Lead Thou me on!
The night is dark, and I am far from home—
Lead Thou me on!
Keep Thou my feet; I do not ask to see
The distant scene—one step enough for me.

 I was not ever thus, nor prayed that Thou
Shouldst lead me on.
I loved to choose and see my path; but now,
Lead Thou me on!
I loved the garish day, and, spite of fears,
Pride ruled my will: remember not past years.   

So long thy power hath blessed me, sure it still
Will lead me on;
O’er moor and fen, o’er crag and torrent, till
The night is gone;
And with the morn those angel faces smile
Which I have loved long since, and lost awhile.

Dr. Smiley states: “Later, I explained that her depression would take some time to cure but that her recovery would be hastened if she would just try to relax for an hour or so each day and as far as possible banish all unpleasant thoughts from her mind. And I recommended she prepare herself by reading this poem and some others…. (The Healing Power of Poetry, p.30).” Dr. Smiley further states that “I write from a long experience in using poetry as a specific means of therapy.”

The poetic originality of the priest-poet Gerard Manley Hopkins has a profound rejuvenating quality to it. Here we look at his masterpiece, God’s Grandeur.

THE WORLD is charged with the grandeur of God.
It will flame out, like shining from shook foil;
It gathers to a greatness, like the ooze of oil
Crushed. Why do men then now not reck his rod?
Generations have trod, have trod, have trod;
And all is seared with trade; bleared, smeared with toil;
And wears man’s smudge and shares man’s smell: the soil
Is bare now, nor can foot feel, being shod.

And for all this, nature is never spent;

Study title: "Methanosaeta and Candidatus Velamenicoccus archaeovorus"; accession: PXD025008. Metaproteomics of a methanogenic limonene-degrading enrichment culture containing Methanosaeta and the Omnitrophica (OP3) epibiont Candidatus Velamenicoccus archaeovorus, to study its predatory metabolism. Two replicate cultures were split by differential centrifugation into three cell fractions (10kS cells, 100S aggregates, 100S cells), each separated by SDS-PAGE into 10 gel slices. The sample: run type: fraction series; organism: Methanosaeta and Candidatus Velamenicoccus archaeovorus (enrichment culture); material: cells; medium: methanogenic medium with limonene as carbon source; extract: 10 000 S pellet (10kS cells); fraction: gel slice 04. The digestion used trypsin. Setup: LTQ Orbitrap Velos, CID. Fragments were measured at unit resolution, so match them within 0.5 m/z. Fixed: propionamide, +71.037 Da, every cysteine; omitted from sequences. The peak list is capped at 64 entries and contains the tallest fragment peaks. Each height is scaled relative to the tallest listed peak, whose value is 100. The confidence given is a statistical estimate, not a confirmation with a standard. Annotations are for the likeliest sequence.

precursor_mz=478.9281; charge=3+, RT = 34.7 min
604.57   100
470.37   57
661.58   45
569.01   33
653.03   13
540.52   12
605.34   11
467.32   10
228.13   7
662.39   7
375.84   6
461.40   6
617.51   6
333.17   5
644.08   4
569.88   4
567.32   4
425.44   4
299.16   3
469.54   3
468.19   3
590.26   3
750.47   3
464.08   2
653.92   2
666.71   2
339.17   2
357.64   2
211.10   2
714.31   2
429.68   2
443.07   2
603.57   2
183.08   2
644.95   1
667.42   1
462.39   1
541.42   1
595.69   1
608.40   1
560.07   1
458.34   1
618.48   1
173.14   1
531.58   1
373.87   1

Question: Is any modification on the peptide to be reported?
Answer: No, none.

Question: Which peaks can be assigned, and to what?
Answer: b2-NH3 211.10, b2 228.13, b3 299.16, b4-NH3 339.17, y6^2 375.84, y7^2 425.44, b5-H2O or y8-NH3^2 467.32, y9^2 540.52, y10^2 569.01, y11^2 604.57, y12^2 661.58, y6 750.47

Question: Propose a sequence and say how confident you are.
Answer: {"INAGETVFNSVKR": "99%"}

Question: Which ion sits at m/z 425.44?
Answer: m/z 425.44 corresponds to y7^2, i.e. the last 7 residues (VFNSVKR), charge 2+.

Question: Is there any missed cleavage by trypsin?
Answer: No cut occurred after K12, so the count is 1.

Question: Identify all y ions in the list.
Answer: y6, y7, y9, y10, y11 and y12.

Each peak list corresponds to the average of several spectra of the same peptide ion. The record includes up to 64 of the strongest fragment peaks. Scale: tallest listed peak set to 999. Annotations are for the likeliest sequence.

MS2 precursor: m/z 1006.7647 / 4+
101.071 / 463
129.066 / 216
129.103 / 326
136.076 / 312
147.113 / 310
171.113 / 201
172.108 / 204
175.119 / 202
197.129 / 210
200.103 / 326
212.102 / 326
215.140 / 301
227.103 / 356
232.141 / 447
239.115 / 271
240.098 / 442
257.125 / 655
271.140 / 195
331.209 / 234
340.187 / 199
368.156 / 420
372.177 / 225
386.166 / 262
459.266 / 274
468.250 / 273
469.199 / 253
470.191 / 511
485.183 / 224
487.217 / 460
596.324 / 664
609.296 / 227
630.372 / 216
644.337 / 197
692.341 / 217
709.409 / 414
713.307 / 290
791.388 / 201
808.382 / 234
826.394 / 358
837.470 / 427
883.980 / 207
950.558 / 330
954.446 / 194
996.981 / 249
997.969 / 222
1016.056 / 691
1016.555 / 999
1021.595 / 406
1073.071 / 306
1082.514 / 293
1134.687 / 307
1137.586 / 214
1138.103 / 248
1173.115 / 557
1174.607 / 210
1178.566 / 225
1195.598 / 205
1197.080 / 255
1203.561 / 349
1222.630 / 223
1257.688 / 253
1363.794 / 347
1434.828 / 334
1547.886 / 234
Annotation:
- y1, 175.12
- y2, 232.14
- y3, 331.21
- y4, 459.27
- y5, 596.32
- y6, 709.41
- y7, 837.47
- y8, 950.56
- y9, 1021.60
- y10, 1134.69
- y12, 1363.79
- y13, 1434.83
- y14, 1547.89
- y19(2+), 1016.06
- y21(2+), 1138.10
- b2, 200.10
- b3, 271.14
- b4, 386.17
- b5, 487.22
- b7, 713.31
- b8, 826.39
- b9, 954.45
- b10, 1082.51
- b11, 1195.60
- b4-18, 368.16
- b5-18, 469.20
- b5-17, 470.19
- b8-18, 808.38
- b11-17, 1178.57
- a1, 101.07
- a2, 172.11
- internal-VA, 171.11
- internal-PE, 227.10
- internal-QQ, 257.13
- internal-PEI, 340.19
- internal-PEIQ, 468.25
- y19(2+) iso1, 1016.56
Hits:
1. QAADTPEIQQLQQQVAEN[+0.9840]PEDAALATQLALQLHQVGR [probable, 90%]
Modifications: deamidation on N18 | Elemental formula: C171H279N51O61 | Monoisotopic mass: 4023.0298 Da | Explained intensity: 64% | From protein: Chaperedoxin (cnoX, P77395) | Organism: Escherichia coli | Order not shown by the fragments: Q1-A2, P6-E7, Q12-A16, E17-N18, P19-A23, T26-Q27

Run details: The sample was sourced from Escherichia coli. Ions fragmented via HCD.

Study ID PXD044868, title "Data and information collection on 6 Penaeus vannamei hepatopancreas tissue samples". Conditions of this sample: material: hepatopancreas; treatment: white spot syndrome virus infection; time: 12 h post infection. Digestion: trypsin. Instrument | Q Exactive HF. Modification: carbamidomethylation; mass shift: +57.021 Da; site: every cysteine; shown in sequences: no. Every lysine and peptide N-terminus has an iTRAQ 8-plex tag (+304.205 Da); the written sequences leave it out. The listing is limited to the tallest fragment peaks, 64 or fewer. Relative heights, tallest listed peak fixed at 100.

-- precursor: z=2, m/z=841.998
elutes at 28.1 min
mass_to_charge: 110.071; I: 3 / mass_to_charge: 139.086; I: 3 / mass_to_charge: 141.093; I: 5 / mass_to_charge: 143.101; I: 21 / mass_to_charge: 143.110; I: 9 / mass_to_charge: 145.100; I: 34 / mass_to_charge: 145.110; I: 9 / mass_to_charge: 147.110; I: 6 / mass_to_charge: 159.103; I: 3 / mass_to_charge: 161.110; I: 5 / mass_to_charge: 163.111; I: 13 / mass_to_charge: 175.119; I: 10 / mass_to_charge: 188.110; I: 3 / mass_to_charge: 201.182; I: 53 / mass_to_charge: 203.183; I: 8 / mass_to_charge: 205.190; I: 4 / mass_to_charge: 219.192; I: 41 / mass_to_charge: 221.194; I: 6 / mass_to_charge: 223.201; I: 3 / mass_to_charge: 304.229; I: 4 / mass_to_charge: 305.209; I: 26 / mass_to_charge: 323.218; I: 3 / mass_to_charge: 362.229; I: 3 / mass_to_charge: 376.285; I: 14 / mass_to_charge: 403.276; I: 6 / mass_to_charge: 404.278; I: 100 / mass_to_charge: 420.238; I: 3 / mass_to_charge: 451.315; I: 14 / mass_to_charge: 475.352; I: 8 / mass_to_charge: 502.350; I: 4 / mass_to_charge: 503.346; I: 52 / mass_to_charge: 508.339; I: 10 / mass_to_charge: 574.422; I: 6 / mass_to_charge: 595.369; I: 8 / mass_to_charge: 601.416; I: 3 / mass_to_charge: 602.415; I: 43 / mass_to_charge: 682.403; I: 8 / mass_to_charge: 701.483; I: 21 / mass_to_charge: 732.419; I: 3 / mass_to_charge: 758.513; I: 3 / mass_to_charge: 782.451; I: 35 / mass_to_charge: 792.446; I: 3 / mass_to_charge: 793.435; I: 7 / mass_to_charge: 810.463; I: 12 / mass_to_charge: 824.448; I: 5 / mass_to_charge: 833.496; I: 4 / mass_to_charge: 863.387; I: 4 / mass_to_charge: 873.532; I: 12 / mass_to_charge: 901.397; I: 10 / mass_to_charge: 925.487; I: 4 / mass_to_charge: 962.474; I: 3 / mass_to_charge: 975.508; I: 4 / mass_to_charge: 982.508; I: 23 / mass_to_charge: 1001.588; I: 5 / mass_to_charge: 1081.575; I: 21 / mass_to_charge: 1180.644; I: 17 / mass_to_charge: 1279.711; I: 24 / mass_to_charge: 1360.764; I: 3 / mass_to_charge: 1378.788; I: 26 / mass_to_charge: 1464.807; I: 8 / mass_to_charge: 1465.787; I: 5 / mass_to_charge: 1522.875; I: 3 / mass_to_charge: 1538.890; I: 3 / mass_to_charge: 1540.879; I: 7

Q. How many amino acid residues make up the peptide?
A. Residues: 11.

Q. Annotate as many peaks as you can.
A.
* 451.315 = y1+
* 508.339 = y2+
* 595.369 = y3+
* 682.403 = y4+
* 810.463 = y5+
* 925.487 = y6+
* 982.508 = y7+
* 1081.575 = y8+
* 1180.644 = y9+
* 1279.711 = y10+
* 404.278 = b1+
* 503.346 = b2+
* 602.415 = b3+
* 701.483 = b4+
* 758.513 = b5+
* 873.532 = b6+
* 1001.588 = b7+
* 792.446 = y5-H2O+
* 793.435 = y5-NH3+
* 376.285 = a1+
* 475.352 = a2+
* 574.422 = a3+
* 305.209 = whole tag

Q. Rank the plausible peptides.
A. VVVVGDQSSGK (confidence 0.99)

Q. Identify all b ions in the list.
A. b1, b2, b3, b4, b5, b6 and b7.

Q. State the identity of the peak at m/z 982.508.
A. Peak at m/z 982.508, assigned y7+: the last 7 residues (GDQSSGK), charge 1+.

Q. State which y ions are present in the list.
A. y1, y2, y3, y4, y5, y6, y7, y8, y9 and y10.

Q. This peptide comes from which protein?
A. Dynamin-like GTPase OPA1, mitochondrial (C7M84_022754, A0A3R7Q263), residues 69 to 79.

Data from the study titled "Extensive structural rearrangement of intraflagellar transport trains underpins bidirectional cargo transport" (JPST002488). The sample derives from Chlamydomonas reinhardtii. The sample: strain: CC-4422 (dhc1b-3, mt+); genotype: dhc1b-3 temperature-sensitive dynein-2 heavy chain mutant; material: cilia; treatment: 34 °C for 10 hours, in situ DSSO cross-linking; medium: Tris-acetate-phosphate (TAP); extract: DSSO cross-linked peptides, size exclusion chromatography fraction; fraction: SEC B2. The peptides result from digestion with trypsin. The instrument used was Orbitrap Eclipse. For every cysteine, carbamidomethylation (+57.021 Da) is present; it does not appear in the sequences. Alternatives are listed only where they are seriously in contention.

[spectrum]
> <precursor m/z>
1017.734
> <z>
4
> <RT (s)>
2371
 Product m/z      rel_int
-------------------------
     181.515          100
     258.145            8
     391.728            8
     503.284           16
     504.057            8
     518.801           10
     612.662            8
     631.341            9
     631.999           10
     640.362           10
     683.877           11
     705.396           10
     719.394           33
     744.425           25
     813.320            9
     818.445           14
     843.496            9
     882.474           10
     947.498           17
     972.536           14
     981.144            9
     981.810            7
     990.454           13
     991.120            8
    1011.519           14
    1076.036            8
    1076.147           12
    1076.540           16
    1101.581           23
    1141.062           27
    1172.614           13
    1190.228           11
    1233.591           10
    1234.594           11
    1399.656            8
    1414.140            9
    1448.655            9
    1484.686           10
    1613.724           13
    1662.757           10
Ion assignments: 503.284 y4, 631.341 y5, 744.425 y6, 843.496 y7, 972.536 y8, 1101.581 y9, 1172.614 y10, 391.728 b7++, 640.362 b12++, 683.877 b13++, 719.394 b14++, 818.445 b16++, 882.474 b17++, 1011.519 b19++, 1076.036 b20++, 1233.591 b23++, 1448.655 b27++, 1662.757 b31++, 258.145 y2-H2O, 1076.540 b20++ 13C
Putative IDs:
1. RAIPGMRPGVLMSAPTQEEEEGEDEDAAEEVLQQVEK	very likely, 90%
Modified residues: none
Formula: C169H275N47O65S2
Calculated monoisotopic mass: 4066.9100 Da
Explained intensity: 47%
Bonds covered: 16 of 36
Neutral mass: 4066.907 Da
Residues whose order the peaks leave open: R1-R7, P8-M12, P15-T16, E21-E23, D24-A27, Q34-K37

There lives the dearest freshness deep down things;
And though the last lights off the black West went
Oh, morning, at the brown brink eastward, springs—
Because the Holy Ghost over the bent
World broods with warm breast and with ah! bright wings.

What is it about this poem that heals us? It is as W.H. Gardner observes of Hopkin’s poetry the “sensation of inscape – a quasi-mystical illumination, a sudden perception of the deeper pattern, order, and unity which gives meaning to external forms….” (Penguin Poets, Gerard Manley Hopkins, Introduction). Hopkin’s poetry frees us from the excessive analysis that burdens the mind and takes us back to the “primal intensity” of simplicity and beauty that draws us nearer to God. Here is another example of “inscape” in Hopkin’s poetry:

Pied Beauty
Glory be to God for dappled things
For skies of couple-colour as a brinded cow;
For rose-moles all in stipple upon trout that swim;
Fresh-firecoal chestnut-falls; finches’ wings;
Landscapes plotted and pieced—fold, fallow, and plough;
And all trades, their gear and tackle and trim.
 
All things counter, original, spare, strange;
Whatever is fickle, freckled (who knows how?)
With swift, slow; sweet, sour; adazzle, dim;
He fathers-forth whose beauty is past change:
Praise Him.
GerardManleyHopkins

(Gerard Manley Hopkins, S.J.)

John Ciardi once said that “Poetry itself is a religion; it gives meaning to life.” Paul Roche adds that poetry “is in touch with a wider, deeper and more immediate range of being.” But religious poetry goes even further than this: it puts us in touch with the primordial reality of all things: God who has life in Himself. The greatest value of (religious) poetry, then, when read and meditated upon, is that it restores our own being in God. Now that’s Catholic strength!

Thomas Mulcahy, M.A.

Ref. I am relying primarily on The Healing Power of Poetry by Dr. Smiley Blanton (Guidepost Associates, Inc.). Nothing in this note is intended to be a substitute for good and necessary medical and professional care.

Note on poetry and prayer: When the words of a poem, deeply experienced, elevate your heart to God there is in this moment an invitation to prayer. It is not to be forgotten that the ultimate purpose of meditation is to enkindle prayer and conversation with God. On this point see Pope Benedict XVI’s address of August 31, 2011 wherein he discusses how “artistic beauty can lead the heart to God” and prayer. See also Conversation With Christ by Thomas Rohrbach. Prayer unites us to God.

Photo: Gerard Manley Hopkins (Public Domain, U.S.A.)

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THE INFALLIBLE EFFICACY OF PRAYER ACCORDING TO SAINT THOMAS AQUINAS

THE ZACCHAEUS PRINCIPLE AND YOUR CHILDREN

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THE AMAZING POWER OF GRATITUDE IN THE SPIRITUAL LIFE

GREEDY FOR HEAVEN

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                        “Be ambitious for the higher gifts” (1 Corinthians 12:31)